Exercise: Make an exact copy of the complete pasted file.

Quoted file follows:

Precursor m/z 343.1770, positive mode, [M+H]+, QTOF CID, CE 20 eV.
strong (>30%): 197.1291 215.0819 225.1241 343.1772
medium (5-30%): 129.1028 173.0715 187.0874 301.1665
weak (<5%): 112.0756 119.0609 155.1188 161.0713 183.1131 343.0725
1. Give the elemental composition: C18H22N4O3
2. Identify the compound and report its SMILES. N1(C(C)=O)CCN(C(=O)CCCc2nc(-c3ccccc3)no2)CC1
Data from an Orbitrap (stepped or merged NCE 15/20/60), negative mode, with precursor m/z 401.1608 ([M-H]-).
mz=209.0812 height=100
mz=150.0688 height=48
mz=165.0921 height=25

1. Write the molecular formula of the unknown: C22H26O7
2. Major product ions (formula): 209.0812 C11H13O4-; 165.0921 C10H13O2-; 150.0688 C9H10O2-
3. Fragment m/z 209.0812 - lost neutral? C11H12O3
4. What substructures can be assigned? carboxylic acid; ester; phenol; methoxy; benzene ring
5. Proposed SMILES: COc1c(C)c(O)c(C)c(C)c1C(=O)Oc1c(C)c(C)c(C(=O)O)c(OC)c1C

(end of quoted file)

Precursor m/z 343.1770, positive mode, [M+H]+, QTOF CID, CE 20 eV.
strong (>30%): 197.1291 215.0819 225.1241 343.1772
medium (5-30%): 129.1028 173.0715 187.0874 301.1665
weak (<5%): 112.0756 119.0609 155.1188 161.0713 183.1131 343.0725
1. Give the elemental composition: C18H22N4O3
2. Identify the compound and report its SMILES. N1(C(C)=O)CCN(C(=O)CCCc2nc(-c3ccccc3)no2)CC1
Data from an Orbitrap (stepped or merged NCE 15/20/60), negative mode, with precursor m/z 401.1608 ([M-H]-).
mz=209.0812 height=100
mz=150.0688 height=48
mz=165.0921 height=25

1. Write the molecular formula of the unknown: C22H26O7
2. Major product ions (formula): 209.0812 C11H13O4-; 165.0921 C10H13O2-; 150.0688 C9H10O2-
3. Fragment m/z 209.0812 - lost neutral? C11H12O3
4. What substructures can be assigned? carboxylic acid; ester; phenol; methoxy; benzene ring
5. Proposed SMILES: COc1c(C)c(O)c(C)c(C)c1C(=O)Oc1c(C)c(C)c(C(=O)O)c(OC)c1C